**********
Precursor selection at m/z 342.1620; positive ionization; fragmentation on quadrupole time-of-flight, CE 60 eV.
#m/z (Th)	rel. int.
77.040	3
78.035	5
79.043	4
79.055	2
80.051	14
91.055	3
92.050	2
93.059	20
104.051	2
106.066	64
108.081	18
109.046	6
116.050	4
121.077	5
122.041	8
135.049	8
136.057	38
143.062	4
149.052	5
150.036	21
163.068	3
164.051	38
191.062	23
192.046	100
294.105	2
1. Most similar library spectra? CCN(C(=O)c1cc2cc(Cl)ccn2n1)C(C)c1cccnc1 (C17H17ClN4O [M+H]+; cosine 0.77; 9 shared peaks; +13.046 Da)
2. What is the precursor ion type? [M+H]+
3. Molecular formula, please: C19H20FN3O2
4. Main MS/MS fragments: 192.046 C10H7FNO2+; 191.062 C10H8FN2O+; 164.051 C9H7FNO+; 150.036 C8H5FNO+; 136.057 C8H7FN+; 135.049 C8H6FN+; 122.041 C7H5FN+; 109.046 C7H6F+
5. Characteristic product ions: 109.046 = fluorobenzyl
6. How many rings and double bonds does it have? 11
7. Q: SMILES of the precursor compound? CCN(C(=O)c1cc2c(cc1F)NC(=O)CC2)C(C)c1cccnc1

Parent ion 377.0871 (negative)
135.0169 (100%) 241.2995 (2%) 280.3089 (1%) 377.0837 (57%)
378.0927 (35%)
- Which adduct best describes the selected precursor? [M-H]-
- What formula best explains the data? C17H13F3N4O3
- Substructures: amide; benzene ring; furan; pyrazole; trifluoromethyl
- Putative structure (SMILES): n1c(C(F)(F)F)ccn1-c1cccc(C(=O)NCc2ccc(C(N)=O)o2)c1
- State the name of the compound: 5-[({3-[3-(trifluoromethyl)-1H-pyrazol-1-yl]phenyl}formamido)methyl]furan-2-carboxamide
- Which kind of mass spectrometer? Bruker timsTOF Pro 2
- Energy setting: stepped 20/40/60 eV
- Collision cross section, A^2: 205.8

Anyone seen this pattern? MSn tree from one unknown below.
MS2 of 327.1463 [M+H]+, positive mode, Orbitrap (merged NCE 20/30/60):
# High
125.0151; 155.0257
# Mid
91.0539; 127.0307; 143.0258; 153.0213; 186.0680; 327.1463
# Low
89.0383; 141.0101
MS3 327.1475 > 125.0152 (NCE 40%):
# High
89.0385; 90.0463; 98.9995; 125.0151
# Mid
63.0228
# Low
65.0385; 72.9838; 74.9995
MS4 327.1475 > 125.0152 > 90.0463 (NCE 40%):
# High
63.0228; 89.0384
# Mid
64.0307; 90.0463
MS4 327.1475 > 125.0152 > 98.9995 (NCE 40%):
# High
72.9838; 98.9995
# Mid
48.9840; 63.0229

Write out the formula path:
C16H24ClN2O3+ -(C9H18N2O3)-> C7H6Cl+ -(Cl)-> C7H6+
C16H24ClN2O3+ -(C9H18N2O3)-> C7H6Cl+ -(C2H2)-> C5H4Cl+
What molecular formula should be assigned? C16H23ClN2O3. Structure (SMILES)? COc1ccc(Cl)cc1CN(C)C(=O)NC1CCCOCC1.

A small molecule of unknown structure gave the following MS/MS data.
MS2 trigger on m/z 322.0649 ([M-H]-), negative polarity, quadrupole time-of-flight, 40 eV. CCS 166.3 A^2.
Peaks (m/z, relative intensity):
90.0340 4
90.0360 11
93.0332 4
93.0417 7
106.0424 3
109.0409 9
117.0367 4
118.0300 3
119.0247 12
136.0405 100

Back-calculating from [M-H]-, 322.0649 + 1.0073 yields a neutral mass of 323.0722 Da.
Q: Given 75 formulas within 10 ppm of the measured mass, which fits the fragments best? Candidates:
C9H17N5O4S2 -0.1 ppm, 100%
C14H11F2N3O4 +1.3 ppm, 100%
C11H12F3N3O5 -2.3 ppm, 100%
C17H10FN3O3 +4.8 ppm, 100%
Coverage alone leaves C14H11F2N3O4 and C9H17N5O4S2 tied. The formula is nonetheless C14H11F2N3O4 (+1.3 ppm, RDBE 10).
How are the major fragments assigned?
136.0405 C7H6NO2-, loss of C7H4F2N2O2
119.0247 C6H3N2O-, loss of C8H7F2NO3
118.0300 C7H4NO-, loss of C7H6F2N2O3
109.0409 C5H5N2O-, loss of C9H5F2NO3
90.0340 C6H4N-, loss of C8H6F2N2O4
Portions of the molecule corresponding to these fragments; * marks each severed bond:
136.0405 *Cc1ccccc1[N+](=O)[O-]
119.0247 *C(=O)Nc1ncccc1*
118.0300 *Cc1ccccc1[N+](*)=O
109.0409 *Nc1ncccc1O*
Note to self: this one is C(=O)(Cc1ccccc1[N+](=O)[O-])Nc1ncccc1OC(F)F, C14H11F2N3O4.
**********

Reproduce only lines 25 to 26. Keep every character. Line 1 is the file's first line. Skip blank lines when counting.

191.062	23
192.046	100